Constant use will wear these skins down and will necessitate replacing or finding ways to repair them, says Prof. Tee. He and other researchers, he says, want to create something that lasts and can heal like human skin.

Real-world challenges

The percentage of robots with touch that exist outside of academic settings is still in single digits, says Prof. Tee. High development costs are a big hurdle. Industry insiders say that once a company decides a key problem can be solved by adopting robotics using electronic skin, that should become a tipping point, helping drive down the cost of its development.

“The difficulty or sort of the unknown at the moment is how do we use it?” says Peter Botticelli, vice president of SynTouch Inc., a robotics company based in Montrose, Calif. “What’s the application where everybody all of a sudden needs a robot with touch capabilities?”

Before answering that question, though, additional technology needs to be developed, including algorithms that combine touch data with other inputs. More-complicated robotic systems will also require a boost in power. While battery technology is improving, sophisticated robots will be stuck tethered to an outlet or relying on batteries that need to be constantly charged or become massive.

“It’s a systems-integration project,” Mr. Botticelli says. “You can’t just build a sensor, you can’t just buy a motor, you can’t just put a camera on, and you can’t just write an algorithm. You’ve got to do all of the things and then pack them into the space and make it work and make it stable and give it some sort of reliability.”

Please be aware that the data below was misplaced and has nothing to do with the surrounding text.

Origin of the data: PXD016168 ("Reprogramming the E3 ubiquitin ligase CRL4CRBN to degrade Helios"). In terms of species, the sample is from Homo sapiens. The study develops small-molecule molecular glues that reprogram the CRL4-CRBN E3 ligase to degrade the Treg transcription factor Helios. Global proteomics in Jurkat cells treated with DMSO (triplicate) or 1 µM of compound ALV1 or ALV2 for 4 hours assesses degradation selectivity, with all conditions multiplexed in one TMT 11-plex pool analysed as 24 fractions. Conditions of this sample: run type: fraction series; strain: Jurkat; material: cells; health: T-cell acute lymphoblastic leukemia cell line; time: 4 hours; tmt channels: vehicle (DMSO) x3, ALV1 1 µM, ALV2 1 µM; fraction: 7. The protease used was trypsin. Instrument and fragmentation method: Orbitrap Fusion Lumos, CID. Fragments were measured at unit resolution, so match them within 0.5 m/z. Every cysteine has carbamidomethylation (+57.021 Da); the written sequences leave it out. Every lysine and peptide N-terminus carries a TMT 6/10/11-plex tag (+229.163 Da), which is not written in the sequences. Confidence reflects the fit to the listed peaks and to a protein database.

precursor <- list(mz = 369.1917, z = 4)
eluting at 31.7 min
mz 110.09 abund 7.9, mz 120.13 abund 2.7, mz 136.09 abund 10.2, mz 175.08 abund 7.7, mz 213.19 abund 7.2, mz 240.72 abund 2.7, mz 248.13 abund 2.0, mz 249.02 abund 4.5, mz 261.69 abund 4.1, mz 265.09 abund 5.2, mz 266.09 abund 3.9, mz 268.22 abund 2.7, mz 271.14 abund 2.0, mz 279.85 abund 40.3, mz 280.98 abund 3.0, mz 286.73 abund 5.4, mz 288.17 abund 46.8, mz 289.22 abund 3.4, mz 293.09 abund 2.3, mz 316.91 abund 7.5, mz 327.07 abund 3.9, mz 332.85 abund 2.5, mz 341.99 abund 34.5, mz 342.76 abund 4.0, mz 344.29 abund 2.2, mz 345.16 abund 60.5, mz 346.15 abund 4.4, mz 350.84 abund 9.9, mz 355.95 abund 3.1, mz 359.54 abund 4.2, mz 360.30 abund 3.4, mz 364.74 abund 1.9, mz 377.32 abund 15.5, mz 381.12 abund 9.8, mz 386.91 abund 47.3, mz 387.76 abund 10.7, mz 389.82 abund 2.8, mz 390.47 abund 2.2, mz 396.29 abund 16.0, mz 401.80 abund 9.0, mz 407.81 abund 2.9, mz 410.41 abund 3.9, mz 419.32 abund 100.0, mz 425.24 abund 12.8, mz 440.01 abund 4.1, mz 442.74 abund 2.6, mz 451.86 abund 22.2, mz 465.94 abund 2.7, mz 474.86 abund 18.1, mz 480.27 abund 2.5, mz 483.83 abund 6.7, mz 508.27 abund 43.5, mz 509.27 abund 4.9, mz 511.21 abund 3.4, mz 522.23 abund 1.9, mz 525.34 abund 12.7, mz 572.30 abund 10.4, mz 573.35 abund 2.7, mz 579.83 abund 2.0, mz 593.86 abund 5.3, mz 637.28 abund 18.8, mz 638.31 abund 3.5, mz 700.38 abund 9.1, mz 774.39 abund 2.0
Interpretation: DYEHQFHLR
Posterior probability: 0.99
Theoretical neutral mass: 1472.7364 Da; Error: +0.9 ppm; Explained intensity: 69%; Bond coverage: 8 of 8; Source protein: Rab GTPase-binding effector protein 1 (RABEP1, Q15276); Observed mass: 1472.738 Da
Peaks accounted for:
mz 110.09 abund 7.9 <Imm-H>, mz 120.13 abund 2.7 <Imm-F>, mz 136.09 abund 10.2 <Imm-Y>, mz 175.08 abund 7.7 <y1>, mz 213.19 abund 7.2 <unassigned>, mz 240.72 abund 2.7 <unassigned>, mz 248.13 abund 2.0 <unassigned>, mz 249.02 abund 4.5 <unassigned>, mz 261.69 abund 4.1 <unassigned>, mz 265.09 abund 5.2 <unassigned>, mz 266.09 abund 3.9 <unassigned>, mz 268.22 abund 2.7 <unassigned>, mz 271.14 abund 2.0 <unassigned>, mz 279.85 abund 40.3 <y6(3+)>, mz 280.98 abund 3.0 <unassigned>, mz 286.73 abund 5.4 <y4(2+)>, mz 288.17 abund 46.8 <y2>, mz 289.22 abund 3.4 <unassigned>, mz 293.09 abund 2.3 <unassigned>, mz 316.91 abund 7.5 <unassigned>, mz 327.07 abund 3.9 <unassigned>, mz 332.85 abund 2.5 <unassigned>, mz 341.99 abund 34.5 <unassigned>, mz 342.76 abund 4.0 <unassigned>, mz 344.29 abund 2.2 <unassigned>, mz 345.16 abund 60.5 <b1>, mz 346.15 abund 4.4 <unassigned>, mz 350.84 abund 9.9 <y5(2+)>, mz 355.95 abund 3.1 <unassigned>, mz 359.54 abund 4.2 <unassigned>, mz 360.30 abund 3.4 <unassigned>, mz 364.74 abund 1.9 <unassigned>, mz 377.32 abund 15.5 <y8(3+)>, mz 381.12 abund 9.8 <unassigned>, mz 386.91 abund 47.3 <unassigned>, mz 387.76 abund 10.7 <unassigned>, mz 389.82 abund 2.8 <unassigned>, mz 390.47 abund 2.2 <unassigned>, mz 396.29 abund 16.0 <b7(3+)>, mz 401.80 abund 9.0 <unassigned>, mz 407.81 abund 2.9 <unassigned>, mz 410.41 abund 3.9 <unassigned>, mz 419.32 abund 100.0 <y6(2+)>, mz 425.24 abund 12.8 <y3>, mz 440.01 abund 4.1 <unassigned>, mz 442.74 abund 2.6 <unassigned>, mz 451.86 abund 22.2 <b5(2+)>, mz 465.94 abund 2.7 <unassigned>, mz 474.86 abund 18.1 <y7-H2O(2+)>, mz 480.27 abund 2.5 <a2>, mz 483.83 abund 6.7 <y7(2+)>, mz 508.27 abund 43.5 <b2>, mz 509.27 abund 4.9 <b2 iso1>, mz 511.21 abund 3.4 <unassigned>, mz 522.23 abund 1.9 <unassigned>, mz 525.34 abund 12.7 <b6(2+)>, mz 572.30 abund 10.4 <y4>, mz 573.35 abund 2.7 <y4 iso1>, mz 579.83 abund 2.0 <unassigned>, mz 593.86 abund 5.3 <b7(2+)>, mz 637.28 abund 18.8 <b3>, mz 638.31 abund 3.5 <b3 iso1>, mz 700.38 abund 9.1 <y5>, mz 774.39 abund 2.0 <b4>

And even if the data gets integrated and a power source is supplied, some touch data will be subjective and hard to understand. It’s easy enough to know if something is hot and can damage a robot, but other senses aren’t always easy to act on.

Soft robots

While most of these innovations are for hard, metal machines, touch might be easier to add to robots that are made up mostly, or even entirely, from squishy or soft materials. While a less studied area of robotics, these would be more straightforward machines to build and mean new manufacturing possibilities, including 3-D printing.

On-demand printing, for example, could be used to create a helper for housework or to print a part to fix a current robot, says Zhenan Bao, a professor of chemical engineering at Stanford University in Palo Alto, Calif.

“Soft robots could be made by digital design and then just printed out as we need it,” Prof. Bao says.

Softness would mean a robot hand could envelop something, like a blob that wraps around an item, creating many points of contact—a simpler way to grasp than the precise movements of most robotic arms and pincers. Robots, which can require viewing thousands of examples to learn to do something, would be able to do more with less typical training time than robots now need, according to Kris Dorsey, an associate professor of electrical and computer engineering at Northeastern University in Boston.

“It doesn’t have to have seen a bunch of coffee mugs; it can just conform around one,” Prof. Dorsey says.

Softness also could help ease the way for humans and robots to have more social relationships. Touch will be vital, says Wenzhen Yuan, an assistant professor in the Robotics Institute at Carnegie Mellon University in Pittsburgh. People will expect pats on the back, high-fives and hugs from robots, says Prof. Yuan. It’s an area that must be studied more before robots get integrated into our lives, she adds.

“Contact and touch is an important part of the relationship you have with your friends and family,” Prof. Yuan says. “You’ll want that with robots, too.”

Jackie Snow is a writer living in Los Angeles.